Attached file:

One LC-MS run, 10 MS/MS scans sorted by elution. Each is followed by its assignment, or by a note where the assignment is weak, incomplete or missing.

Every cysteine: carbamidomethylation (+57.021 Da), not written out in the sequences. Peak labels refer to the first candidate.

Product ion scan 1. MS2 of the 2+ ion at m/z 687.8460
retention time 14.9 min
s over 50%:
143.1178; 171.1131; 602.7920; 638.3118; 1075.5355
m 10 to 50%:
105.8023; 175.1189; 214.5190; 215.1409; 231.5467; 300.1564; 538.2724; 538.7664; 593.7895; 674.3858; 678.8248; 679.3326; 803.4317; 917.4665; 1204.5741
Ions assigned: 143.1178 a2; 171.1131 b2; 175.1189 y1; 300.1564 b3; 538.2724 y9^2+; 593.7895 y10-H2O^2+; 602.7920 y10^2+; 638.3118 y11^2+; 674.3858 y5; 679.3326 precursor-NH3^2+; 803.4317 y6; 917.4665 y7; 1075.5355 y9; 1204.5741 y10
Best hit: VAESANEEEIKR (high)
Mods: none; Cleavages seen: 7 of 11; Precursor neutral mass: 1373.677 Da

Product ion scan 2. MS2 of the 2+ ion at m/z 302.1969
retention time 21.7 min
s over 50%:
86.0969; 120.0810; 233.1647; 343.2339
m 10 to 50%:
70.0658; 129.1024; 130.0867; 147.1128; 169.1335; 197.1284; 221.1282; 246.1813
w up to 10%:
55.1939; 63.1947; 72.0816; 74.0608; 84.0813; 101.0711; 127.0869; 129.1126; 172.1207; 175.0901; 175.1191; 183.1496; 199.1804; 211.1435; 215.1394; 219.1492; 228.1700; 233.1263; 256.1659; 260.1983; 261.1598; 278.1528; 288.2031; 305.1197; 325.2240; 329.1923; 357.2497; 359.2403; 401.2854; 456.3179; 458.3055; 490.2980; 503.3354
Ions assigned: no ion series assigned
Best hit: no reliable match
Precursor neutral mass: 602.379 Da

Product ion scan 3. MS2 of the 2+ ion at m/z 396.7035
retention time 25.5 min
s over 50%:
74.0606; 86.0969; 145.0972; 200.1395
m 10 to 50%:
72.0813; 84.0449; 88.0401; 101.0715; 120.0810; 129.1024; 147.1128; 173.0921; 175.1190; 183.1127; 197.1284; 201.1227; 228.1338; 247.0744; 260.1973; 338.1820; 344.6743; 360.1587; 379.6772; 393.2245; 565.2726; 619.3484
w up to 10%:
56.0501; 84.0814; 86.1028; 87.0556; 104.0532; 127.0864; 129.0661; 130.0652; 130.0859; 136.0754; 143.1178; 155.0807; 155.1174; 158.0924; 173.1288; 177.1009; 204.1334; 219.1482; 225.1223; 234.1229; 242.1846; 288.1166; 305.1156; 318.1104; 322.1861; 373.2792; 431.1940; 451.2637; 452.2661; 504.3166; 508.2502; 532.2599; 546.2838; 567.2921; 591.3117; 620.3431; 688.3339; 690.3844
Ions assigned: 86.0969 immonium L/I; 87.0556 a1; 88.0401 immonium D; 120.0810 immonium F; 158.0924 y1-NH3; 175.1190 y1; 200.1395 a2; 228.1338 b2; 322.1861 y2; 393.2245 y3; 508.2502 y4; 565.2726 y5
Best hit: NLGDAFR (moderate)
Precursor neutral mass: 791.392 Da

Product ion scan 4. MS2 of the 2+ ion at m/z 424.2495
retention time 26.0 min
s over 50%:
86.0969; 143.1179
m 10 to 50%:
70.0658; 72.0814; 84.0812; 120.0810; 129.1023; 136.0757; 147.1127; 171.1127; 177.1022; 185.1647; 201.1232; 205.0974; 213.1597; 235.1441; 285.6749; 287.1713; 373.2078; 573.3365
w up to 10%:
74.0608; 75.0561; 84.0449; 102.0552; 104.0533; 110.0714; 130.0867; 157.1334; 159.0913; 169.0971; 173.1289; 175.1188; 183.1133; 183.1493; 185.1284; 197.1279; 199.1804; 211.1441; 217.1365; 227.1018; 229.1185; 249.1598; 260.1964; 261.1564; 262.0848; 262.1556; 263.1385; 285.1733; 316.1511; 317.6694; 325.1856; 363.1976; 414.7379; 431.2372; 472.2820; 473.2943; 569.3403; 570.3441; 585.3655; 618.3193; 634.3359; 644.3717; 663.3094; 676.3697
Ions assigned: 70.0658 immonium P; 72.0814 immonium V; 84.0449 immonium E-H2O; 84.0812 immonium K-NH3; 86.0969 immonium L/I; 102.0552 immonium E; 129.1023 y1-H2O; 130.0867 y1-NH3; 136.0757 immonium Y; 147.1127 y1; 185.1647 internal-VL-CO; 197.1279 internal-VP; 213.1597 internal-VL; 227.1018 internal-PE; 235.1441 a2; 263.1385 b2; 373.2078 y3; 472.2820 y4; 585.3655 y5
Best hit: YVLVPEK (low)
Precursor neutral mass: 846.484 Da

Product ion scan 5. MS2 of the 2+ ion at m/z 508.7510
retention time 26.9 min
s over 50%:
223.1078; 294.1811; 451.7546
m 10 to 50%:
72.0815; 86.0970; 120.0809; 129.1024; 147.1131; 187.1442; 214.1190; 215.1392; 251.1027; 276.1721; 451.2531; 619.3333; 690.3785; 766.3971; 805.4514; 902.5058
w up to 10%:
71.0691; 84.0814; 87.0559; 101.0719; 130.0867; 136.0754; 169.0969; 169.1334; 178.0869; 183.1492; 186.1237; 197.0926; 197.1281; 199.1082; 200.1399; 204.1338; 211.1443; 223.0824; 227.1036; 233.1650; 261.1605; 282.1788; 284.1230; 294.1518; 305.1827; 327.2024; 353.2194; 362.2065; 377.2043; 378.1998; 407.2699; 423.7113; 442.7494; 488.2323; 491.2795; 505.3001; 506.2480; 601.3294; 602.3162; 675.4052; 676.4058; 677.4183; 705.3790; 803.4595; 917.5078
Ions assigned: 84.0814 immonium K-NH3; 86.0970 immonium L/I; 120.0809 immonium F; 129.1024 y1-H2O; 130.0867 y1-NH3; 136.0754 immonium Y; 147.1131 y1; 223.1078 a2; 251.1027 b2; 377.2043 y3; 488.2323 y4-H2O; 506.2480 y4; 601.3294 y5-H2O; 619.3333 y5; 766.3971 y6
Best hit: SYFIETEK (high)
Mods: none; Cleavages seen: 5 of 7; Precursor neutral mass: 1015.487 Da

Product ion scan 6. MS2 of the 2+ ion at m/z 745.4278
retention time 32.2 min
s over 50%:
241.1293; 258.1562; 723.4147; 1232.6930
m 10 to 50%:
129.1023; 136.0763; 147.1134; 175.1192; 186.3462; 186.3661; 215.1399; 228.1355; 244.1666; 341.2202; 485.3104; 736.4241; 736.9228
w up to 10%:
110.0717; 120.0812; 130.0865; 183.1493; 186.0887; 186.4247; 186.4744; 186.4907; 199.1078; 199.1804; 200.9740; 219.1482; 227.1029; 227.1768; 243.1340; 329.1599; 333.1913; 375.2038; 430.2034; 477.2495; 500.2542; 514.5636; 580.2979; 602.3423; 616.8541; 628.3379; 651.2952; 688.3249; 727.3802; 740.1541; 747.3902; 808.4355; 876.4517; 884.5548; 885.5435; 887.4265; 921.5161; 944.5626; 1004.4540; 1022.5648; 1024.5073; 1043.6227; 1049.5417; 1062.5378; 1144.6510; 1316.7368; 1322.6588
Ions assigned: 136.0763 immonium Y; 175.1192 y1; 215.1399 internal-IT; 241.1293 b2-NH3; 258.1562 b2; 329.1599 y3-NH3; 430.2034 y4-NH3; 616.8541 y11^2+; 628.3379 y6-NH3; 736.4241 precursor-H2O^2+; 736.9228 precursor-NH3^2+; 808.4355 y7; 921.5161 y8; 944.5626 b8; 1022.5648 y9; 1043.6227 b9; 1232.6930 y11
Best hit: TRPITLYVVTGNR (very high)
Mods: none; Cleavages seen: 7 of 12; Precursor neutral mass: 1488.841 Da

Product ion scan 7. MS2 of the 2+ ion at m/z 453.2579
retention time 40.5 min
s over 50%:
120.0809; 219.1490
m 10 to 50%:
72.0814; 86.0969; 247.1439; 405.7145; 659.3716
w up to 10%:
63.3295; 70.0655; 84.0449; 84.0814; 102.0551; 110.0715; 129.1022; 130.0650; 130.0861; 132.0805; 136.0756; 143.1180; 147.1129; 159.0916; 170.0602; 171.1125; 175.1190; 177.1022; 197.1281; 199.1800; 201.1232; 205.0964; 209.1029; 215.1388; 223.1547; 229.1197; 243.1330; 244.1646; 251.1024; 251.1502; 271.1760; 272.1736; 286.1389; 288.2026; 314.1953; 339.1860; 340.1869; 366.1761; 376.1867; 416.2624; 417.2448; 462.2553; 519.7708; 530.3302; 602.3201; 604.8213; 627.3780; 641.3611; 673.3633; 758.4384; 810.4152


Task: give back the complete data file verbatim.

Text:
One LC-MS run, 10 MS/MS scans sorted by elution. Each is followed by its assignment, or by a note where the assignment is weak, incomplete or missing.

Every cysteine: carbamidomethylation (+57.021 Da), not written out in the sequences. Peak labels refer to the first candidate.

Product ion scan 1. MS2 of the 2+ ion at m/z 687.8460
retention time 14.9 min
s over 50%:
143.1178; 171.1131; 602.7920; 638.3118; 1075.5355
m 10 to 50%:
105.8023; 175.1189; 214.5190; 215.1409; 231.5467; 300.1564; 538.2724; 538.7664; 593.7895; 674.3858; 678.8248; 679.3326; 803.4317; 917.4665; 1204.5741
Ions assigned: 143.1178 a2; 171.1131 b2; 175.1189 y1; 300.1564 b3; 538.2724 y9^2+; 593.7895 y10-H2O^2+; 602.7920 y10^2+; 638.3118 y11^2+; 674.3858 y5; 679.3326 precursor-NH3^2+; 803.4317 y6; 917.4665 y7; 1075.5355 y9; 1204.5741 y10
Best hit: VAESANEEEIKR (high)
Mods: none; Cleavages seen: 7 of 11; Precursor neutral mass: 1373.677 Da

Product ion scan 2. MS2 of the 2+ ion at m/z 302.1969
retention time 21.7 min
s over 50%:
86.0969; 120.0810; 233.1647; 343.2339
m 10 to 50%:
70.0658; 129.1024; 130.0867; 147.1128; 169.1335; 197.1284; 221.1282; 246.1813
w up to 10%:
55.1939; 63.1947; 72.0816; 74.0608; 84.0813; 101.0711; 127.0869; 129.1126; 172.1207; 175.0901; 175.1191; 183.1496; 199.1804; 211.1435; 215.1394; 219.1492; 228.1700; 233.1263; 256.1659; 260.1983; 261.1598; 278.1528; 288.2031; 305.1197; 325.2240; 329.1923; 357.2497; 359.2403; 401.2854; 456.3179; 458.3055; 490.2980; 503.3354
Ions assigned: no ion series assigned
Best hit: no reliable match
Precursor neutral mass: 602.379 Da

Product ion scan 3. MS2 of the 2+ ion at m/z 396.7035
retention time 25.5 min
s over 50%:
74.0606; 86.0969; 145.0972; 200.1395
m 10 to 50%:
72.0813; 84.0449; 88.0401; 101.0715; 120.0810; 129.1024; 147.1128; 173.0921; 175.1190; 183.1127; 197.1284; 201.1227; 228.1338; 247.0744; 260.1973; 338.1820; 344.6743; 360.1587; 379.6772; 393.2245; 565.2726; 619.3484
w up to 10%:
56.0501; 84.0814; 86.1028; 87.0556; 104.0532; 127.0864; 129.0661; 130.0652; 130.0859; 136.0754; 143.1178; 155.0807; 155.1174; 158.0924; 173.1288; 177.1009; 204.1334; 219.1482; 225.1223; 234.1229; 242.1846; 288.1166; 305.1156; 318.1104; 322.1861; 373.2792; 431.1940; 451.2637; 452.2661; 504.3166; 508.2502; 532.2599; 546.2838; 567.2921; 591.3117; 620.3431; 688.3339; 690.3844
Ions assigned: 86.0969 immonium L/I; 87.0556 a1; 88.0401 immonium D; 120.0810 immonium F; 158.0924 y1-NH3; 175.1190 y1; 200.1395 a2; 228.1338 b2; 322.1861 y2; 393.2245 y3; 508.2502 y4; 565.2726 y5
Best hit: NLGDAFR (moderate)
Precursor neutral mass: 791.392 Da

Product ion scan 4. MS2 of the 2+ ion at m/z 424.2495
retention time 26.0 min
s over 50%:
86.0969; 143.1179
m 10 to 50%:
70.0658; 72.0814; 84.0812; 120.0810; 129.1023; 136.0757; 147.1127; 171.1127; 177.1022; 185.1647; 201.1232; 205.0974; 213.1597; 235.1441; 285.6749; 287.1713; 373.2078; 573.3365
w up to 10%:
74.0608; 75.0561; 84.0449; 102.0552; 104.0533; 110.0714; 130.0867; 157.1334; 159.0913; 169.0971; 173.1289; 175.1188; 183.1133; 183.1493; 185.1284; 197.1279; 199.1804; 211.1441; 217.1365; 227.1018; 229.1185; 249.1598; 260.1964; 261.1564; 262.0848; 262.1556; 263.1385; 285.1733; 316.1511; 317.6694; 325.1856; 363.1976; 414.7379; 431.2372; 472.2820; 473.2943; 569.3403; 570.3441; 585.3655; 618.3193; 634.3359; 644.3717; 663.3094; 676.3697
Ions assigned: 70.0658 immonium P; 72.0814 immonium V; 84.0449 immonium E-H2O; 84.0812 immonium K-NH3; 86.0969 immonium L/I; 102.0552 immonium E; 129.1023 y1-H2O; 130.0867 y1-NH3; 136.0757 immonium Y; 147.1127 y1; 185.1647 internal-VL-CO; 197.1279 internal-VP; 213.1597 internal-VL; 227.1018 internal-PE; 235.1441 a2; 263.1385 b2; 373.2078 y3; 472.2820 y4; 585.3655 y5
Best hit: YVLVPEK (low)
Precursor neutral mass: 846.484 Da

Product ion scan 5. MS2 of the 2+ ion at m/z 508.7510
retention time 26.9 min
s over 50%:
223.1078; 294.1811; 451.7546
m 10 to 50%:
72.0815; 86.0970; 120.0809; 129.1024; 147.1131; 187.1442; 214.1190; 215.1392; 251.1027; 276.1721; 451.2531; 619.3333; 690.3785; 766.3971; 805.4514; 902.5058
w up to 10%:
71.0691; 84.0814; 87.0559; 101.0719; 130.0867; 136.0754; 169.0969; 169.1334; 178.0869; 183.1492; 186.1237; 197.0926; 197.1281; 199.1082; 200.1399; 204.1338; 211.1443; 223.0824; 227.1036; 233.1650; 261.1605; 282.1788; 284.1230; 294.1518; 305.1827; 327.2024; 353.2194; 362.2065; 377.2043; 378.1998; 407.2699; 423.7113; 442.7494; 488.2323; 491.2795; 505.3001; 506.2480; 601.3294; 602.3162; 675.4052; 676.4058; 677.4183; 705.3790; 803.4595; 917.5078
Ions assigned: 84.0814 immonium K-NH3; 86.0970 immonium L/I; 120.0809 immonium F; 129.1024 y1-H2O; 130.0867 y1-NH3; 136.0754 immonium Y; 147.1131 y1; 223.1078 a2; 251.1027 b2; 377.2043 y3; 488.2323 y4-H2O; 506.2480 y4; 601.3294 y5-H2O; 619.3333 y5; 766.3971 y6
Best hit: SYFIETEK (high)
Mods: none; Cleavages seen: 5 of 7; Precursor neutral mass: 1015.487 Da

Product ion scan 6. MS2 of the 2+ ion at m/z 745.4278
retention time 32.2 min
s over 50%:
241.1293; 258.1562; 723.4147; 1232.6930
m 10 to 50%:
129.1023; 136.0763; 147.1134; 175.1192; 186.3462; 186.3661; 215.1399; 228.1355; 244.1666; 341.2202; 485.3104; 736.4241; 736.9228
w up to 10%:
110.0717; 120.0812; 130.0865; 183.1493; 186.0887; 186.4247; 186.4744; 186.4907; 199.1078; 199.1804; 200.9740; 219.1482; 227.1029; 227.1768; 243.1340; 329.1599; 333.1913; 375.2038; 430.2034; 477.2495; 500.2542; 514.5636; 580.2979; 602.3423; 616.8541; 628.3379; 651.2952; 688.3249; 727.3802; 740.1541; 747.3902; 808.4355; 876.4517; 884.5548; 885.5435; 887.4265; 921.5161; 944.5626; 1004.4540; 1022.5648; 1024.5073; 1043.6227; 1049.5417; 1062.5378; 1144.6510; 1316.7368; 1322.6588
Ions assigned: 136.0763 immonium Y; 175.1192 y1; 215.1399 internal-IT; 241.1293 b2-NH3; 258.1562 b2; 329.1599 y3-NH3; 430.2034 y4-NH3; 616.8541 y11^2+; 628.3379 y6-NH3; 736.4241 precursor-H2O^2+; 736.9228 precursor-NH3^2+; 808.4355 y7; 921.5161 y8; 944.5626 b8; 1022.5648 y9; 1043.6227 b9; 1232.6930 y11
Best hit: TRPITLYVVTGNR (very high)
Mods: none; Cleavages seen: 7 of 12; Precursor neutral mass: 1488.841 Da

Product ion scan 7. MS2 of the 2+ ion at m/z 453.2579
retention time 40.5 min
s over 50%:
120.0809; 219.1490
m 10 to 50%:
72.0814; 86.0969; 247.1439; 405.7145; 659.3716
w up to 10%:
63.3295; 70.0655; 84.0449; 84.0814; 102.0551; 110.0715; 129.1022; 130.0650; 130.0861; 132.0805; 136.0756; 143.1180; 147.1129; 159.0916; 170.0602; 171.1125; 175.1190; 177.1022; 197.1281; 199.1800; 201.1232; 205.0964; 209.1029; 215.1388; 223.1547; 229.1197; 243.1330; 244.1646; 251.1024; 251.1502; 271.1760; 272.1736; 286.1389; 288.2026; 314.1953; 339.1860; 340.1869; 366.1761; 376.1867; 416.2624; 417.2448; 462.2553; 519.7708; 530.3302; 602.3201; 604.8213; 627.3780; 641.3611; 673.3633; 758.4384; 810.4152